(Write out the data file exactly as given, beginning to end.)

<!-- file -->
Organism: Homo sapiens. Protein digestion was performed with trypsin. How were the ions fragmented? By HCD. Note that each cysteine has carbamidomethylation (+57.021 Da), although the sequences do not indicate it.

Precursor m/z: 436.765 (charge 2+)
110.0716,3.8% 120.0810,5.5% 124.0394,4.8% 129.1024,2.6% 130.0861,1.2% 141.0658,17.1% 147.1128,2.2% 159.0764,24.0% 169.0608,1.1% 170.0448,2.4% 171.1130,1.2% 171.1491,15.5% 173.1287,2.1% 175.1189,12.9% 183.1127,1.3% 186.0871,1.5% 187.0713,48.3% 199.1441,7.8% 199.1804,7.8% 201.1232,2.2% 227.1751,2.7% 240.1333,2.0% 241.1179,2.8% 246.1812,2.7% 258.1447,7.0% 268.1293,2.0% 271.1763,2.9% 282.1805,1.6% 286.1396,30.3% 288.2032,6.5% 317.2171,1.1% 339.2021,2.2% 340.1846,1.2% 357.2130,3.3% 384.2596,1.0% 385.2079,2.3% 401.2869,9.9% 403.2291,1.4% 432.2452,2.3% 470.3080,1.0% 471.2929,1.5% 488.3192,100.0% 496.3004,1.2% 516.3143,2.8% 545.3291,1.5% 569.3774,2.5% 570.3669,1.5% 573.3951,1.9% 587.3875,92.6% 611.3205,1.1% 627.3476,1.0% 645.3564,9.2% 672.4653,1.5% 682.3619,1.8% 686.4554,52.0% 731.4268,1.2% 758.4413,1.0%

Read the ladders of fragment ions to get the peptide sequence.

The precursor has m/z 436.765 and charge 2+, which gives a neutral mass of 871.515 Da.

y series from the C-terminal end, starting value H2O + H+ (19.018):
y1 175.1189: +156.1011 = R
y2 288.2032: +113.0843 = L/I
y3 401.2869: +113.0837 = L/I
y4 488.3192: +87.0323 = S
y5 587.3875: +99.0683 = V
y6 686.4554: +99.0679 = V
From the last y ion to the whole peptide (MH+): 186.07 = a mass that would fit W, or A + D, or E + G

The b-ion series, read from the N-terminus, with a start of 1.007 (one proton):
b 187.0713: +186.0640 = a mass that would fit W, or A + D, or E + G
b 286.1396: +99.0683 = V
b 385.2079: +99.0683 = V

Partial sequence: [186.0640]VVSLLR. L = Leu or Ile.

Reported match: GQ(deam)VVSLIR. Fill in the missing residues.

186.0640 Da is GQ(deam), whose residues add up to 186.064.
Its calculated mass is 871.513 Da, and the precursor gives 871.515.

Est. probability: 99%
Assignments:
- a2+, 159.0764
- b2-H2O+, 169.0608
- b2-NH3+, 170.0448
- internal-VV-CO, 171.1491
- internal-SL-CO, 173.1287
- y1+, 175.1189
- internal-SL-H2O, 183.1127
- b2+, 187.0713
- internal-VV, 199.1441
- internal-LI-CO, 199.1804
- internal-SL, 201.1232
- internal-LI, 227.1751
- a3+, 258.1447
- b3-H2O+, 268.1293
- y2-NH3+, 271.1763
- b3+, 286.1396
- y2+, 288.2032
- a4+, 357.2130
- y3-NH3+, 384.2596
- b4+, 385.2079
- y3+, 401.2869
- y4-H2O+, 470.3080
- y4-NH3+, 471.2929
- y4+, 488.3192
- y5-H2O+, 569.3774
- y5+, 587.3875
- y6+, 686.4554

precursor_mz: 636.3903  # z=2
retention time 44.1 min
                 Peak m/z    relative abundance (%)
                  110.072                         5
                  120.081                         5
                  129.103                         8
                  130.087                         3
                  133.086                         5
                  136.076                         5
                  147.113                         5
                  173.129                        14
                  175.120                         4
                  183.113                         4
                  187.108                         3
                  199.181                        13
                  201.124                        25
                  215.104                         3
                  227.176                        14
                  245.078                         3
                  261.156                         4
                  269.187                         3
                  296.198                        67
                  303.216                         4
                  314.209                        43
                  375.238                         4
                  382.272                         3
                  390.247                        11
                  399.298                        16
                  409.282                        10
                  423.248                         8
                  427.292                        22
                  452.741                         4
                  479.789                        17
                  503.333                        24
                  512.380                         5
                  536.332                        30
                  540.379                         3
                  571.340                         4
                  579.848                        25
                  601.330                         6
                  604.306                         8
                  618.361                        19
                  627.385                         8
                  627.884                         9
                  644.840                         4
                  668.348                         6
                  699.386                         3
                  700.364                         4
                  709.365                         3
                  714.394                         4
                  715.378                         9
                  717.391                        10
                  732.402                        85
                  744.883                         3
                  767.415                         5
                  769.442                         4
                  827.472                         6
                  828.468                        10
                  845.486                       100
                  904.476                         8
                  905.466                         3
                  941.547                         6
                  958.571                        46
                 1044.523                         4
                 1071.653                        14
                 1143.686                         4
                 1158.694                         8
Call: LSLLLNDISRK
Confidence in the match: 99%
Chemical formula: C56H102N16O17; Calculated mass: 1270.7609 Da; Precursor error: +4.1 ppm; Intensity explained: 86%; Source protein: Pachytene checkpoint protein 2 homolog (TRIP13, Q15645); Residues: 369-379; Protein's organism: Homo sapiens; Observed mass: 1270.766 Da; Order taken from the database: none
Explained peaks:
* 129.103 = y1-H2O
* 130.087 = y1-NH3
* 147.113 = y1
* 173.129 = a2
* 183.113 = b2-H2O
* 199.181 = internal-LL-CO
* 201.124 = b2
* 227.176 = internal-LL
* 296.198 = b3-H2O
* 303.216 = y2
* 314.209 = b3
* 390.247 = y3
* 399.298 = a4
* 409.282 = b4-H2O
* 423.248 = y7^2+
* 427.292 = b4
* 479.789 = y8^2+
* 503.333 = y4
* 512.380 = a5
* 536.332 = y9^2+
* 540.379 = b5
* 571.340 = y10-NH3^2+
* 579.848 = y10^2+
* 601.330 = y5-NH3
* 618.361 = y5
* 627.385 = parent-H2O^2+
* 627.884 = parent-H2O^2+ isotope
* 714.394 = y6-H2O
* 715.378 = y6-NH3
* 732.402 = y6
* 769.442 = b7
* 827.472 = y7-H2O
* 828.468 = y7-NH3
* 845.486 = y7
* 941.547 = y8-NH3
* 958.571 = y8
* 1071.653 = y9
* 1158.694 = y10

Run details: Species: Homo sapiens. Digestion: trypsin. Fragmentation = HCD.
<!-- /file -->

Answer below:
Organism: Homo sapiens. Protein digestion was performed with trypsin. How were the ions fragmented? By HCD. Note that each cysteine has carbamidomethylation (+57.021 Da), although the sequences do not indicate it.

Precursor m/z: 436.765 (charge 2+)
110.0716,3.8% 120.0810,5.5% 124.0394,4.8% 129.1024,2.6% 130.0861,1.2% 141.0658,17.1% 147.1128,2.2% 159.0764,24.0% 169.0608,1.1% 170.0448,2.4% 171.1130,1.2% 171.1491,15.5% 173.1287,2.1% 175.1189,12.9% 183.1127,1.3% 186.0871,1.5% 187.0713,48.3% 199.1441,7.8% 199.1804,7.8% 201.1232,2.2% 227.1751,2.7% 240.1333,2.0% 241.1179,2.8% 246.1812,2.7% 258.1447,7.0% 268.1293,2.0% 271.1763,2.9% 282.1805,1.6% 286.1396,30.3% 288.2032,6.5% 317.2171,1.1% 339.2021,2.2% 340.1846,1.2% 357.2130,3.3% 384.2596,1.0% 385.2079,2.3% 401.2869,9.9% 403.2291,1.4% 432.2452,2.3% 470.3080,1.0% 471.2929,1.5% 488.3192,100.0% 496.3004,1.2% 516.3143,2.8% 545.3291,1.5% 569.3774,2.5% 570.3669,1.5% 573.3951,1.9% 587.3875,92.6% 611.3205,1.1% 627.3476,1.0% 645.3564,9.2% 672.4653,1.5% 682.3619,1.8% 686.4554,52.0% 731.4268,1.2% 758.4413,1.0%

Read the ladders of fragment ions to get the peptide sequence.

The precursor has m/z 436.765 and charge 2+, which gives a neutral mass of 871.515 Da.

y series from the C-terminal end, starting value H2O + H+ (19.018):
y1 175.1189: +156.1011 = R
y2 288.2032: +113.0843 = L/I
y3 401.2869: +113.0837 = L/I
y4 488.3192: +87.0323 = S
y5 587.3875: +99.0683 = V
y6 686.4554: +99.0679 = V
From the last y ion to the whole peptide (MH+): 186.07 = a mass that would fit W, or A + D, or E + G

The b-ion series, read from the N-terminus, with a start of 1.007 (one proton):
b 187.0713: +186.0640 = a mass that would fit W, or A + D, or E + G
b 286.1396: +99.0683 = V
b 385.2079: +99.0683 = V

Partial sequence: [186.0640]VVSLLR. L = Leu or Ile.

Reported match: GQ(deam)VVSLIR. Fill in the missing residues.

186.0640 Da is GQ(deam), whose residues add up to 186.064.
Its calculated mass is 871.513 Da, and the precursor gives 871.515.

Est. probability: 99%
Assignments:
- a2+, 159.0764
- b2-H2O+, 169.0608
- b2-NH3+, 170.0448
- internal-VV-CO, 171.1491
- internal-SL-CO, 173.1287
- y1+, 175.1189
- internal-SL-H2O, 183.1127
- b2+, 187.0713
- internal-VV, 199.1441
- internal-LI-CO, 199.1804
- internal-SL, 201.1232
- internal-LI, 227.1751
- a3+, 258.1447
- b3-H2O+, 268.1293
- y2-NH3+, 271.1763
- b3+, 286.1396
- y2+, 288.2032
- a4+, 357.2130
- y3-NH3+, 384.2596
- b4+, 385.2079
- y3+, 401.2869
- y4-H2O+, 470.3080
- y4-NH3+, 471.2929
- y4+, 488.3192
- y5-H2O+, 569.3774
- y5+, 587.3875
- y6+, 686.4554

precursor_mz: 636.3903  # z=2
retention time 44.1 min
                 Peak m/z    relative abundance (%)
                  110.072                         5
                  120.081                         5
                  129.103                         8
                  130.087                         3
                  133.086                         5
                  136.076                         5
                  147.113                         5
                  173.129                        14
                  175.120                         4
                  183.113                         4
                  187.108                         3
                  199.181                        13
                  201.124                        25
                  215.104                         3
                  227.176                        14
                  245.078                         3
                  261.156                         4
                  269.187                         3
                  296.198                        67
                  303.216                         4
                  314.209                        43
                  375.238                         4
                  382.272                         3
                  390.247                        11
                  399.298                        16
                  409.282                        10
                  423.248                         8
                  427.292                        22
                  452.741                         4
                  479.789                        17
                  503.333                        24
                  512.380                         5
                  536.332                        30
                  540.379                         3
                  571.340                         4
                  579.848                        25
                  601.330                         6
                  604.306                         8
                  618.361                        19
                  627.385                         8
                  627.884                         9
                  644.840                         4
                  668.348                         6
                  699.386                         3
                  700.364                         4
                  709.365                         3
                  714.394                         4
                  715.378                         9
                  717.391                        10
                  732.402                        85
                  744.883                         3
                  767.415                         5
                  769.442                         4
                  827.472                         6
                  828.468                        10
                  845.486                       100
                  904.476                         8
                  905.466                         3
                  941.547                         6
                  958.571                        46
                 1044.523                         4
                 1071.653                        14
                 1143.686                         4
                 1158.694                         8
Call: LSLLLNDISRK
Confidence in the match: 99%
Chemical formula: C56H102N16O17; Calculated mass: 1270.7609 Da; Precursor error: +4.1 ppm; Intensity explained: 86%; Source protein: Pachytene checkpoint protein 2 homolog (TRIP13, Q15645); Residues: 369-379; Protein's organism: Homo sapiens; Observed mass: 1270.766 Da; Order taken from the database: none
Explained peaks:
* 129.103 = y1-H2O
* 130.087 = y1-NH3
* 147.113 = y1
* 173.129 = a2
* 183.113 = b2-H2O
* 199.181 = internal-LL-CO
* 201.124 = b2
* 227.176 = internal-LL
* 296.198 = b3-H2O
* 303.216 = y2
* 314.209 = b3
* 390.247 = y3
* 399.298 = a4
* 409.282 = b4-H2O
* 423.248 = y7^2+
* 427.292 = b4
* 479.789 = y8^2+
* 503.333 = y4
* 512.380 = a5
* 536.332 = y9^2+
* 540.379 = b5
* 571.340 = y10-NH3^2+
* 579.848 = y10^2+
* 601.330 = y5-NH3
* 618.361 = y5
* 627.385 = parent-H2O^2+
* 627.884 = parent-H2O^2+ isotope
* 714.394 = y6-H2O
* 715.378 = y6-NH3
* 732.402 = y6
* 769.442 = b7
* 827.472 = y7-H2O
* 828.468 = y7-NH3
* 845.486 = y7
* 941.547 = y8-NH3
* 958.571 = y8
* 1071.653 = y9
* 1158.694 = y10

Run details: Species: Homo sapiens. Digestion: trypsin. Fragmentation = HCD.